I descended the SE side of the peak, dropping back down to the trail again in about 15min. I followed the trail south for another mile, crossing Highland Creek to the east side and around the base of Peak 9,366ft's west side. I left the trail in the vicinity of Hiram Canyon, before the trail crosses back to the west side and reaches Hiram Meadow. I hiked up forested slopes on Peak 8,616ft's north side, bypassing the lower north summit on its east side. It was 9a when I pulled up to the wide, open summit with no easily discernable highpoint. Peak 8,616ft has a good view looking south to the Dardanelles where I had been only a few weeks earlier. Bull Run Peak, Henry Peak and Peep Sight Peak were visible on the horizon looking north. To the northeast and my next destination, rose Peak 9,366ft, some 750ft higher. Though I had only seen one head of cattle earlier, I had heard the cowbells through forest for much of the morning. Even now, sitting atop Peak 8,616ft, I could hear them down below at the head of Hiram Canyon, between these last two summits. As I headed southeast and east off Peak 8,616ft, the bells grew louder as I approached the saddle between the two summits. I guessed the small herd was somewhere just below the saddle, perhaps a few hundred feet through the forest. The sounds faded as I started up the SE Ridge of Peak 9,366ft. I had to be more selective of my route here as there was brush on the lower slopes to avoid, but higher up as I reached treeline, the groundcover was only shin-high and no real impediment. The final few hundred feet were up vegetation-challenged talus slopes, topping out just after 10a. This was the highest of the three summits, so it was no surprise that it had the best views, overlooking The Dardanelles and Spicer Meadow Reservoir to the southwest, and southeast into the Arnot Creek and Clark Fork drainages.
Sitting at the top for a break, I left my last register and pondered whether to continue northeast along the ridgeline. It looked like a lot of elevation gain for the next two summits that I'd already done, Iceberg and Airola. I guessed the elevation gain would be similar to that if I simply descended and then climbed back up the canyon to the trailhead, and in hindsight I probably should have just done it since it wouldn't have taken that much more effort, but the deciding factor was that skipping them would make most of the return all on trail. So I packed up and headed off the NW Ridge, dropping to the right into Champion Canyon as soon as I had descended past some initial cliffs. This was a mostly pleasant descent, steep boot-skiing in the upper reaches, open forest understory in the middle section. Around the 8,000-foot level, my nice forest gave way to the brushy creek banks that had me pause. I took a few minutes to find a suitably unbrushy place to cross the creek, then continued descending to the northwest on the north side of the creek. After completing more than 2,000ft of descent, I was back on the trail shortly after 11a, with another hour and a half of work needed to ply the four miles back up to the TH. I ran across several backpacking parties heading downstream, and one day hiker going my way. It was growing warmer, and with the sun overhead there was little shade to be had from the surrounding trees. I returned to the parking lot at 12:40p, where I met the woman I referred to earlier.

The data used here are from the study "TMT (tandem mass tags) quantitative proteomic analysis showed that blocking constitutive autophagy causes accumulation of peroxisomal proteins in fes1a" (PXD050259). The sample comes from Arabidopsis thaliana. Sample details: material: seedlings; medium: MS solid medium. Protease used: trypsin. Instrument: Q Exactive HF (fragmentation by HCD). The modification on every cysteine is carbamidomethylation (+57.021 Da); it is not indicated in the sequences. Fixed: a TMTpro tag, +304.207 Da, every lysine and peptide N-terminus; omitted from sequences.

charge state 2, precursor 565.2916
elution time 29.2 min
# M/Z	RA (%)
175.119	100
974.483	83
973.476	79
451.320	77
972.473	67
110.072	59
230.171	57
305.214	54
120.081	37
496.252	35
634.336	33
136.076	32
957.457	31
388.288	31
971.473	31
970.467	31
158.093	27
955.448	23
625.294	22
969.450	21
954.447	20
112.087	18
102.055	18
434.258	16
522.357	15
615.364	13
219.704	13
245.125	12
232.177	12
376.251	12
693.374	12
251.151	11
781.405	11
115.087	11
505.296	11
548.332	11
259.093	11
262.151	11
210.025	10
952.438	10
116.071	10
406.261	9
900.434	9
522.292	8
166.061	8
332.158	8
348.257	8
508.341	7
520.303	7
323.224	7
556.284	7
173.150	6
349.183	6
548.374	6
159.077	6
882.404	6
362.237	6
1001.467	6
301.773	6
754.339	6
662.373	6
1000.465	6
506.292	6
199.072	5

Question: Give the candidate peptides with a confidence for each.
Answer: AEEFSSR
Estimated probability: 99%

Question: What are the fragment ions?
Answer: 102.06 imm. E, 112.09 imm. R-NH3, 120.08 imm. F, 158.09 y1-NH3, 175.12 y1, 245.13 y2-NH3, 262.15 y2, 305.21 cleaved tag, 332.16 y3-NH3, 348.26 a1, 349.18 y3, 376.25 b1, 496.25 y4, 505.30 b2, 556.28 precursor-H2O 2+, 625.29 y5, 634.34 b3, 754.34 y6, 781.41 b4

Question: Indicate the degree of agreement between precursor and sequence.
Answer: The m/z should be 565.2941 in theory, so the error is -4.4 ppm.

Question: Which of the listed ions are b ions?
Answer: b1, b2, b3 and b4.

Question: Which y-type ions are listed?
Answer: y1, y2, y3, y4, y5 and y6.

I tossed my gear in the Jeep and went looking for a place to shower. The last time I was at Highland Lakes I had it to myself, and showered in the small lot at the east end of the lakes. Today, the campgrounds were nearly full and people were busy in and around the lakes. I found a short spur road about a mile back down the main road where I showered, changed into some fresh clothes and got a snack and cold drink from the cooler. Back on SR4, I headed west, finding the going slow due to the many folks vacationing. Alpine Lake near Bear Valley was especially busy, with lots full and cars spilling out along the roadway, some of them partially in the road where the shoulder was thin. Temperatures ranged from 78F at Alpine Lake to nearly 100F in the Central Valley. I would get home around 5p, with enough daylight to enjoy the cooler temps nearer the coast at home...
This page last updated: Tue Jul 13 08:40:45 2021